Bob Sass was born in 1937 in the Bronx, New York, and graduated from Cornell University in 1967 with a Masters degree in Science. He came to Saskatchewan in 1969 as an Associate Professor of Administration at the Regina campus of the University of Saskatchewan. He joined the Saskatchewan Department of Labour as a Labour Consultant and Chief Conciliation Officer. This complemented his earlier experience as an organizer, international representative, and negotiator for municipal employees and as the education and research director for Local 91 of the International Ladies Garment Workers in New York. In Saskatchewan, Sass was quickly promoted to Assistant Deputy Minister, then in 1974 to Associate Deputy Minister of Labour, with responsibility for Occupational Health and Safety. He immediately helped bring in some of the first regulations to protect asbestos workers, and proceeded to overhaul the province's Health and Safety legislation. Sass pleaded for proper labeling of industrial products, noting that “chemicals are coming into the workforce by the hundreds and thousands each year.” He urged the federal government to take on the disclosure battle with big business - something provinces could not do alone.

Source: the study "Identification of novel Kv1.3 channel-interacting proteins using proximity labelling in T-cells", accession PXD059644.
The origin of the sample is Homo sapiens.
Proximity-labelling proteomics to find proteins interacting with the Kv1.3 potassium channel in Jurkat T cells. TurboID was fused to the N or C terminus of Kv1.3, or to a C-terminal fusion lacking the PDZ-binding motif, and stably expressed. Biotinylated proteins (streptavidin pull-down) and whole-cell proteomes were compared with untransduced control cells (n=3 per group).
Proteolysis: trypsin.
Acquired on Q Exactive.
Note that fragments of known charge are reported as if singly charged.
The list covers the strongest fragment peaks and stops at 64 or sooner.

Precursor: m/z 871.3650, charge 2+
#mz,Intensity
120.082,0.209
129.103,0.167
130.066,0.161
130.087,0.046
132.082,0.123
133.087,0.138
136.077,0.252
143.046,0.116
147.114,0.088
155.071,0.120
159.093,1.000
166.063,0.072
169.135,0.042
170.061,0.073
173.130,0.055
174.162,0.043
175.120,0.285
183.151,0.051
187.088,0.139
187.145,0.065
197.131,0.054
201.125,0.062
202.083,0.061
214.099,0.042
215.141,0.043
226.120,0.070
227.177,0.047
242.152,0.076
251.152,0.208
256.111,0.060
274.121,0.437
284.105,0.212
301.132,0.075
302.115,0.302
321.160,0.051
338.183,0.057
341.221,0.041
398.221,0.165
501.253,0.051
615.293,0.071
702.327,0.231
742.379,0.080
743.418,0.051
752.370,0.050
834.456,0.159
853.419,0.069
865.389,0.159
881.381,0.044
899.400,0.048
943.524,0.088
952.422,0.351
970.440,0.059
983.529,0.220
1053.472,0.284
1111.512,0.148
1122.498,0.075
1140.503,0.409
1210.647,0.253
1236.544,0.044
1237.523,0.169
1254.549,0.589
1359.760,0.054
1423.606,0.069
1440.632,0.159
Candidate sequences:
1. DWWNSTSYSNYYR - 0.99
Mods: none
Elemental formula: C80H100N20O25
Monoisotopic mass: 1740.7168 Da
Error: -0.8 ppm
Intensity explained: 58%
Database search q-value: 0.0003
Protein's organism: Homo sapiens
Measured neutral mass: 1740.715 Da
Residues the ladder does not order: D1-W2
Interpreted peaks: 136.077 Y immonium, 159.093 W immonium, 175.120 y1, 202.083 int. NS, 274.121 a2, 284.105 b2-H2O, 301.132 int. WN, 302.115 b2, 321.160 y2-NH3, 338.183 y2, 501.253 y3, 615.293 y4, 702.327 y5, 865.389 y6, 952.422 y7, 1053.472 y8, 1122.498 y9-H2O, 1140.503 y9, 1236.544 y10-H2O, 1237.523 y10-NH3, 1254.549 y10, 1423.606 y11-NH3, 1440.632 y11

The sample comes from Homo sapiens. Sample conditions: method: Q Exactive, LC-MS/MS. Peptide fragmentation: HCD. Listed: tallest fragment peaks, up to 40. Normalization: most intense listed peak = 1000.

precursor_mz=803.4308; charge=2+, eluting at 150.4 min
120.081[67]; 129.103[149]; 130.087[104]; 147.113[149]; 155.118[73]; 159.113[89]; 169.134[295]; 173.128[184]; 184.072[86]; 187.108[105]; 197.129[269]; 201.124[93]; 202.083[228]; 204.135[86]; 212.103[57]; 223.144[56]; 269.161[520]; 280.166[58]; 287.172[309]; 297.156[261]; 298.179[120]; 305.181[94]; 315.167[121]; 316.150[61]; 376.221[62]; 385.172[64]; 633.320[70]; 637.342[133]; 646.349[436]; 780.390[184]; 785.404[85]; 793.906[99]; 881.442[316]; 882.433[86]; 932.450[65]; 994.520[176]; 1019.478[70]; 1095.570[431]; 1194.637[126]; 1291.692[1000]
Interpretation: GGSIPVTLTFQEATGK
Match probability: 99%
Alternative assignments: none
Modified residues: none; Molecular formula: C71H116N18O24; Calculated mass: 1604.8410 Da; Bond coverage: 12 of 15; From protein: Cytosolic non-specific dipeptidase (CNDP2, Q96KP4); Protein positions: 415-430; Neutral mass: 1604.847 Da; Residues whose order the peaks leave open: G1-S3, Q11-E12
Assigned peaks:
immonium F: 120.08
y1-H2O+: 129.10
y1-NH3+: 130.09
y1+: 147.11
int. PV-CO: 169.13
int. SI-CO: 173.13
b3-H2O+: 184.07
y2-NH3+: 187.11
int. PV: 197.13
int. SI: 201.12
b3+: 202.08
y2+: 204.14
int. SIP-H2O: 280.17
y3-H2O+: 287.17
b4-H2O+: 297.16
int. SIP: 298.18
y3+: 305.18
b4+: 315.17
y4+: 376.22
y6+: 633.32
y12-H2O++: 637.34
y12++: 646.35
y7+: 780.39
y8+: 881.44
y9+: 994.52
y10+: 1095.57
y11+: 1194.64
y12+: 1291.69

Bob Sass's criticism of federal legislation did lead to improved labeling. In Saskatchewan, he helped draft 1981 regulations under the Occupational Health and Safety Act that instituted a process for obtaining information on hazardous chemicals. Employers were required to provide to employees a list with products clearly labeled and emergency procedures noted in the event of leaks or spills. By 1988, all of this contributed to a Canada-wide federal/provincial agreement establishing a uniform system of identifying and labeling hazardous substances under the Workplace Hazardous Material Information System (WHMIS). Today, Bob Sass continues to urge Canadians to go beyond the current boundaries of traditional bureaucracy and labour laws. He wants them to capture broader meaning and morality in connecting work to everyday life, and emphasizes the link between a healthy family life and a humane work place. He envisions establishing a Workers' Environment Board in workplaces such as he chaired for the potash mines in the late 1970s, when the mines were still under public ownership. Workers, being in the majority, would be able to address matters such as pace of work, how jobs are designed, and how work is organized.